By Meena Menon
It is perhaps a leitmotif in India and Pakistan relations that any conciliation must come after a fight. Peace between the two neighbours is even more fragile than eggshells, and last week, it was in smithereens, not for the first time and probably not the last.

Yet a day after India’s pre-dawn surgical strike on Balakot, voices of reason emanated from both countries, though that doesn’t guarantee that better sense will prevail. Not since 1971 has India made an incursion into Pakistan and even if India’s foreign secretary called it a non- military pre-emptive strike, for Pakistan it was a territorial violation.

After Pakistan retaliated on February 27, Prime Minister Imran Khan reiterated his readiness for a dialogue. Better sense should prevail, said the former cricketing icon and issues should be resolved with dialogue and external affairs minister, Sushma Swaraj, too said India was not keen on escalation. And the return of the captured Indian pilot as “a peace gesture” portends well.

If anything, the war is back in the newsrooms everywhere. However, the events of the past week have had unfortunate consequences — Kashmiri students have been targeted in some parts of India prompting a belated statement from Prime Minister Narendra Modi denouncing it. The Most Favoured Nation (MFN) status to Pakistan has been scrapped, the Indus Water Treaty (IWT) is in danger and the Samjhauta Express has been temporarily suspended. Pakistan nationals in Bikaner, a border district, were asked to return as well. Barring a few voices calling for restraint and peace, there is for the most part jubilation over the surgical air strikes and congratulations all around.

All political parties in India endorsed the surgical strike and supported the government’s anti- terror operations. However, later they regretted that the prime minister had not called an all-parties meeting on the issue and 21 Opposition parties charged the government with politicising the issue, security lapses at Pulwama and demanded that the matter not be escalated after the air strikes.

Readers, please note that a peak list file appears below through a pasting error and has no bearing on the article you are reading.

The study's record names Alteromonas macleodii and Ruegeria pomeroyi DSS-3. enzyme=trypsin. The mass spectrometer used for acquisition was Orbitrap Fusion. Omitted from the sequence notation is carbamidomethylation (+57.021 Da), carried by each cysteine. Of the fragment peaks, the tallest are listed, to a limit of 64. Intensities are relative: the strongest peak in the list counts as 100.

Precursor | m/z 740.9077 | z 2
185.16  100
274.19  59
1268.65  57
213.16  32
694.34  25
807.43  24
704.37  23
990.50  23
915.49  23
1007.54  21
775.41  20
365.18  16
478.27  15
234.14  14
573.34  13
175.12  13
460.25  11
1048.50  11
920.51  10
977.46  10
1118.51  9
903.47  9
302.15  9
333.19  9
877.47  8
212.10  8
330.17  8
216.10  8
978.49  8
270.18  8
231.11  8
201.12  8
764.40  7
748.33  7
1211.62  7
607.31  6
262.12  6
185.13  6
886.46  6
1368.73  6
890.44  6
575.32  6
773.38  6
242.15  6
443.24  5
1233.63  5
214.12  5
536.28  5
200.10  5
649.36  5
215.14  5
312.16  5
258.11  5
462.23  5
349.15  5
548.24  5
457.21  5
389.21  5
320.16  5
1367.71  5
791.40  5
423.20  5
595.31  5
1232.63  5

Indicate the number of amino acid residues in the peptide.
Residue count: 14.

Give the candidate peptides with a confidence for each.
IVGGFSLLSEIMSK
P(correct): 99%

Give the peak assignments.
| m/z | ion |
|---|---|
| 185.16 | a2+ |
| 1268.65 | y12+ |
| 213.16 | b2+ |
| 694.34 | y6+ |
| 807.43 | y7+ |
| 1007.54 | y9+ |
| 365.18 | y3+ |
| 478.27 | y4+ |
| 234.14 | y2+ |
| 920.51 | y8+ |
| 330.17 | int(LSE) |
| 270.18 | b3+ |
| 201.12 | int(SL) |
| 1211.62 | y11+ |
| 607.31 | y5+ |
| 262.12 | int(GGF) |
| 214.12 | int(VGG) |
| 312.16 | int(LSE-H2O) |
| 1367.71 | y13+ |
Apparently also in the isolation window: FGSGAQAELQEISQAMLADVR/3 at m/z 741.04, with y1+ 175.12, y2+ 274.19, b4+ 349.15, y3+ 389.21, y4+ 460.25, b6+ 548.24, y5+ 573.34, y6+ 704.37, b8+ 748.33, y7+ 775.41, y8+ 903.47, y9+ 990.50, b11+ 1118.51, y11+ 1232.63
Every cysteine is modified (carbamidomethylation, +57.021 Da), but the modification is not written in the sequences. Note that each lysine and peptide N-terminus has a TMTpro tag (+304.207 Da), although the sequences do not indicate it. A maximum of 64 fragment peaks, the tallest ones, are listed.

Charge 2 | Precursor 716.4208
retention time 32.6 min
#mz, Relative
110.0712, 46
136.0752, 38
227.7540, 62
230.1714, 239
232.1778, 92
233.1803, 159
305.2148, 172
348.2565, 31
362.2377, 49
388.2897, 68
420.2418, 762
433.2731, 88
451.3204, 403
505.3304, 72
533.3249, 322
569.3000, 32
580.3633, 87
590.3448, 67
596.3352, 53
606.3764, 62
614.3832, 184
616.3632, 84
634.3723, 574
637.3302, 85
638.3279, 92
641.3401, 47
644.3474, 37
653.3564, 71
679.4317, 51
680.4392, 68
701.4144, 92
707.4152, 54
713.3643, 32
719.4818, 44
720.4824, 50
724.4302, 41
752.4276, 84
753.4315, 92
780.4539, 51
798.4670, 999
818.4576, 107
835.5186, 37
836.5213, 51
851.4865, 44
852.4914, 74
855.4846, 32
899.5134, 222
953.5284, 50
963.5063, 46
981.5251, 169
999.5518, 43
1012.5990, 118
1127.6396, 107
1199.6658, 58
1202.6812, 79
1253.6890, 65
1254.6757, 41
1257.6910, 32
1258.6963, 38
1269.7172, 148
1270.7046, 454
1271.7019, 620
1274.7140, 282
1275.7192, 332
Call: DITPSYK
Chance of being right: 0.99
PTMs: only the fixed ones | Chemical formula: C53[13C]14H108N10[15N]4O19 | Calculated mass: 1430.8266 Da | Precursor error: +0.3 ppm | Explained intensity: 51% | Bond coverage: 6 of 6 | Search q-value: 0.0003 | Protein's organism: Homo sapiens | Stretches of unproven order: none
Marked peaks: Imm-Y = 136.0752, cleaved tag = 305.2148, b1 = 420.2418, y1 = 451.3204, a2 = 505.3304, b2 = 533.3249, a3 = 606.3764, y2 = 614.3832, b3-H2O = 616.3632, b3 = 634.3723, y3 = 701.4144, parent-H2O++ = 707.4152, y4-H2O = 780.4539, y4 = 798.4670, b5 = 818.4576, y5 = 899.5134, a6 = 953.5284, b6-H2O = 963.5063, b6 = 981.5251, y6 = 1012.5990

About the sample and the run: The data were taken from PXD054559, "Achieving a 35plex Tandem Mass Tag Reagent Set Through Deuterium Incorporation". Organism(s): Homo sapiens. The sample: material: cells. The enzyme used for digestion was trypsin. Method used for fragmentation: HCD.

While political gains cannot be ruled out in the forthcoming elections, the fact is that the airstrikes were conducted to show Pakistan’s consistent inaction and denial of terror groups operating on its soil, according to Siddharth Varadarajan, former editor The Hindu, and a founding editor of the Apart from being political, the aim of the strike was also a diplomatic and military one.

The government needs to put pressure on action against the JeM though the impact of the airstrike cannot be assessed yet. Also, the truth of Indian airstrikes lies somewhere in between what Pakistan is saying that there were no casualties and the Indian claim of over 300 killed, he pointed out. There were reports of ambulances in Balakot reported on Twitter.

The diplomatic objective was to tell the world it needed to back India’s stand more aggressively. By upping the ante, India has sent a message to the international community to act against Pakistan, Mr Varadarajan said, adding that it is a signal to take Indian concerns seriously and it’s not enough for the world to merely call for restraint.